Gender dysphoria is the feeling of discomfort or distress that can occur in people whose gender identity differs from their sex assigned at birth or sex-related physical characteristics.

Transgender and gender-diverse individuals may experience gender dysphoria at some point in their lives, but some feel at ease with their bodies with or without medical intervention.

The diagnosis of gender dysphoria is included in the Diagnostic and Statistical Manual of Mental Disorders (DSM-5) to help individuals with gender dysphoria access necessary healthcare and effective treatment. The term focuses on discomfort as the problem, rather than identity.

Symptoms of Gender Dysphoria

Gender dysphoria may cause adolescents and adults to experience a marked difference between their inner gender identity and their assigned gender for at least six months. This difference is characterized by at least two of the following:

  • A difference between gender identity and genitals or secondary sex characteristics, such as breast size, voice, and facial hair. In young adolescents, a difference between gender identity and anticipated secondary sex characteristics.
  • A strong desire to be rid of these genitals or secondary sex characteristics or to prevent the development of secondary sex characteristics.
  • A strong desire to have the genitals and secondary sex characteristics of another gender.
  • A strong desire to be or to be treated as another gender.
  • A strong belief of having the typical feelings and reactions of another gender.

Gender dysphoria may also cause significant distress that affects how individuals function in social situations, at work or school, and in other areas of life.

Gender dysphoria may start in childhood and continue into adolescence and adulthood. Some individuals may experience periods in which they no longer experience gender dysphoria. It can also emerge around the time of puberty or much later in life.

Complications of Gender Dysphoria

Gender dysphoria can affect various aspects of life, including daily activities. Individuals experiencing gender dysphoria might face difficulty at school due to pressure to conform to the gender associated with their sex assigned at birth or out of fear of harassment or teasing.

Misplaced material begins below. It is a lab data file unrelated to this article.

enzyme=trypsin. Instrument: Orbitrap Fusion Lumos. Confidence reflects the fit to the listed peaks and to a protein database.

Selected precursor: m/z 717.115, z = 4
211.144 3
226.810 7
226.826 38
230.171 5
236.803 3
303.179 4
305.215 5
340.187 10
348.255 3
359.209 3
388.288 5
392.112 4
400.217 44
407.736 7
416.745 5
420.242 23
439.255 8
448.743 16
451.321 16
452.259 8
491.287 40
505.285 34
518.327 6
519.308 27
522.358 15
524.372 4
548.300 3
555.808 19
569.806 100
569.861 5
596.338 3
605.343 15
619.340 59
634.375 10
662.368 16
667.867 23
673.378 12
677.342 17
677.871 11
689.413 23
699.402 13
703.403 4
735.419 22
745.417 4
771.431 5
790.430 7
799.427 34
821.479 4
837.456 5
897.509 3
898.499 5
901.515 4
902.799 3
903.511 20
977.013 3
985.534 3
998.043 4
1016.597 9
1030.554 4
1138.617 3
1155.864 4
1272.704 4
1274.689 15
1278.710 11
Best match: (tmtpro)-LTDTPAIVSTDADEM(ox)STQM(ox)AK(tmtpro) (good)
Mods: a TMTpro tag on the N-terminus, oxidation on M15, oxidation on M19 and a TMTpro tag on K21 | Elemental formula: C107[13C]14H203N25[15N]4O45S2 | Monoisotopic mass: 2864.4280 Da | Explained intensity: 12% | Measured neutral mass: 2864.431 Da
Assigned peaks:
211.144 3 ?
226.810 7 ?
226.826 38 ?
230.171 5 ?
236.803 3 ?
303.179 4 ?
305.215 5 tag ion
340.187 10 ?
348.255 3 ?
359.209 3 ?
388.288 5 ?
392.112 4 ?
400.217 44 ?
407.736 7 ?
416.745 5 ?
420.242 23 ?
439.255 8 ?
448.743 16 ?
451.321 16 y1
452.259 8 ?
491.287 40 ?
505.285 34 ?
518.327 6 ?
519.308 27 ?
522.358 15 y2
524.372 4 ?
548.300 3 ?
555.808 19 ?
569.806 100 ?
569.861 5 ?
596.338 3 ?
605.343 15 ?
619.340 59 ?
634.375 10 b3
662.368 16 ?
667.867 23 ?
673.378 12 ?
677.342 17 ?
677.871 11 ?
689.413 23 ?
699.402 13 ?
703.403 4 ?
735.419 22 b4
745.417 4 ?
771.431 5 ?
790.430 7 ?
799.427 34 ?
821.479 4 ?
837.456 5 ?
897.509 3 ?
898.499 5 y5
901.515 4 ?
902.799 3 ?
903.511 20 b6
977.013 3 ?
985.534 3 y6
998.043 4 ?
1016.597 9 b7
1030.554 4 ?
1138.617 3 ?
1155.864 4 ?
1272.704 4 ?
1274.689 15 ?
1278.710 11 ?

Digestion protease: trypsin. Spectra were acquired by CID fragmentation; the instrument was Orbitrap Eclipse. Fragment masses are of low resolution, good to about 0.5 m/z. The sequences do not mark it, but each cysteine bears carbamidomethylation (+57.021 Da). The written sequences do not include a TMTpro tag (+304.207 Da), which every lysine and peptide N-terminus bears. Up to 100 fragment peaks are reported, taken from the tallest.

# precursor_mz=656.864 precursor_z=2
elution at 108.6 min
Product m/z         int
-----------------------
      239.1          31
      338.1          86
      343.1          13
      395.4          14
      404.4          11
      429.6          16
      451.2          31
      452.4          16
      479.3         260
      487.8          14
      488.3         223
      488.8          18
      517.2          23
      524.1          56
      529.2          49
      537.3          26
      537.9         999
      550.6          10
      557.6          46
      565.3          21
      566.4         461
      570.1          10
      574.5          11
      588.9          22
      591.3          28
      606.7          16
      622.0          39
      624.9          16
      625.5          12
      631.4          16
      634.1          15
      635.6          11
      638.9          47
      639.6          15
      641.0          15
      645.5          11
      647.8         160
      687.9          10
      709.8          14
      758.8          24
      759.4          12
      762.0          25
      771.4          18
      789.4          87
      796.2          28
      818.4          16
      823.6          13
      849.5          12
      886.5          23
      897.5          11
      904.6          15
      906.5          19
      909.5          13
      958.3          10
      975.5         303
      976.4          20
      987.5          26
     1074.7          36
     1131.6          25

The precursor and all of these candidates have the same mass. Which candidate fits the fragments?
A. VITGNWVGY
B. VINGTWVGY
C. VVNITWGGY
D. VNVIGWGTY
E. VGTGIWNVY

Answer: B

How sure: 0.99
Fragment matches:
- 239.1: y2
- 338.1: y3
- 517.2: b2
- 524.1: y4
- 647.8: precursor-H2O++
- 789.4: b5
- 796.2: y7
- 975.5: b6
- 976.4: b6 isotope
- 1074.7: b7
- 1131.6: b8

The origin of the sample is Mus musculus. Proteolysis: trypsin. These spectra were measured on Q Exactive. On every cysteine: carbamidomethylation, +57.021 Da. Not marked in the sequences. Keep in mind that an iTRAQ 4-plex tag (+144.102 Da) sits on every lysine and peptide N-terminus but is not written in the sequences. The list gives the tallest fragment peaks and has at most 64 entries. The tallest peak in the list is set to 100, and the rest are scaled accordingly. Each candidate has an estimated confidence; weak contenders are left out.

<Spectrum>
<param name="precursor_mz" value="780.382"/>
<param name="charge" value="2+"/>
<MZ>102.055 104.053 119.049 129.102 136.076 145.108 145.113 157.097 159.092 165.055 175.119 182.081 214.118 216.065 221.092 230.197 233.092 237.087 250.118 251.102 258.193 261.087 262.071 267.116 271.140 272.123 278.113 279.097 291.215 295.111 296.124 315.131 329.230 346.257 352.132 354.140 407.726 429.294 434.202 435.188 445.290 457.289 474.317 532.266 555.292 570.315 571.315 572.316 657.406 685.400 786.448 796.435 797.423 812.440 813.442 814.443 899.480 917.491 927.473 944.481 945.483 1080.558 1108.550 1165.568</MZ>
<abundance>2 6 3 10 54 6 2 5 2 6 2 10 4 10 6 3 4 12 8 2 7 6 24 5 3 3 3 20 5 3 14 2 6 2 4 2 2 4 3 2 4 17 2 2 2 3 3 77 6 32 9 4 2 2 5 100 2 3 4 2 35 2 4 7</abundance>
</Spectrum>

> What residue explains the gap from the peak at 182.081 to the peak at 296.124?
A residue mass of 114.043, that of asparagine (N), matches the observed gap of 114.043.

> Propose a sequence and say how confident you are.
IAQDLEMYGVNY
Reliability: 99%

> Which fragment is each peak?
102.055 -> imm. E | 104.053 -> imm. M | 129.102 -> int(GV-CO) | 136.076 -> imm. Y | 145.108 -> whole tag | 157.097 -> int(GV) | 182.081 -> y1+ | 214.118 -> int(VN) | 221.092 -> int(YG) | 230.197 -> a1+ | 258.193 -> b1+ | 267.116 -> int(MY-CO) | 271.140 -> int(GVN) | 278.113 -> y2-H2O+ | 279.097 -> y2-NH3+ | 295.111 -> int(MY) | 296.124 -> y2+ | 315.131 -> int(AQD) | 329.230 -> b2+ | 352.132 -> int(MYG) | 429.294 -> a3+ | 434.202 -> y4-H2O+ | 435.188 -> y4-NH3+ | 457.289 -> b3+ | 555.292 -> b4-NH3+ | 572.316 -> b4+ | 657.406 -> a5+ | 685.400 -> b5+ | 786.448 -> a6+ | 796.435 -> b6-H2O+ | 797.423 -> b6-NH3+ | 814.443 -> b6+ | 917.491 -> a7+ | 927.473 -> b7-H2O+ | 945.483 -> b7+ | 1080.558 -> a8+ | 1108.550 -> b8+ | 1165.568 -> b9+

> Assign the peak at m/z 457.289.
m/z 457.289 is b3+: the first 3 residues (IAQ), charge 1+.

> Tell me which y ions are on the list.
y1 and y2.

If gender dysphoria impairs the ability to function at school or work, it may lead to school dropout or unemployment. Relationship difficulties are common, and individuals may also experience anxiety, depression, self-harm, eating disorders, substance misuse, and other problems.

People with gender dysphoria often experience discrimination, resulting in stress. Accessing healthcare and mental health services can be challenging due to fear of stigma and a lack of experienced care providers.

Adolescents and adults with gender dysphoria without gender-affirming treatment might be at risk of contemplating or attempting suicide.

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Healthcare providers may diagnose gender dysphoria based on:

  • Behavioral health evaluation: The provider evaluates the presence of gender dysphoria and how prejudice and discrimination due to gender identity impact mental health. They also inquire about the level of support from family, chosen family, and peers.
  • DSM-5: Mental health professionals use the criteria for gender dysphoria listed in the Diagnostic and Statistical Manual of Mental Disorders (DSM-5) published by the American Psychiatric Association.

Gender dysphoria is distinct from simply not conforming to stereotypical gender role behavior. It involves distress due to a strong, pervasive desire to be another gender.

Treatment of Gender Dysphoria

Treatment for gender dysphoria aims to explore gender identity and find a gender role that brings comfort and eases distress. Treatment options should be individualized as what works for one person may not be suitable for another.

Treatment options may include:

  • Changes in gender expression and role: Living part-time or full-time in another gender role consistent with gender identity.
  • Medical treatment: This may involve hormone therapy (feminizing or masculinizing hormone therapy) and surgery (feminizing or masculinizing) to change various physical characteristics.
  • Behavioral therapy: This treatment aims to improve psychological well-being, quality of life, and self-fulfillment. The goal is not to alter gender identity but to explore gender concerns and alleviate gender dysphoria. Behavioral therapy can include individual, couples, family, and group counseling.

A behavioral health evaluation may not always be required before receiving hormonal and surgical treatment of gender dysphoria, but it can play an important role in making treatment decisions.

Other Steps and Coping Support

Other ways to ease gender dysphoria may involve various methods, such as peer support groups, voice and communication therapy, hair removal or transplantation, and more. Coping and support for gender dysphoria can be enhanced through supportive environments, knowledge about treatment options, and social support from family, friends, and peers.

Other options for support include mental health care, support groups, prioritizing self-care, meditation or prayer, and getting involved in the community through volunteering.

Preparing for Your Appointment

Before your appointment, prepare a list of your symptoms, personal information, all medications and supplements you take, and any questions you have for your healthcare provider.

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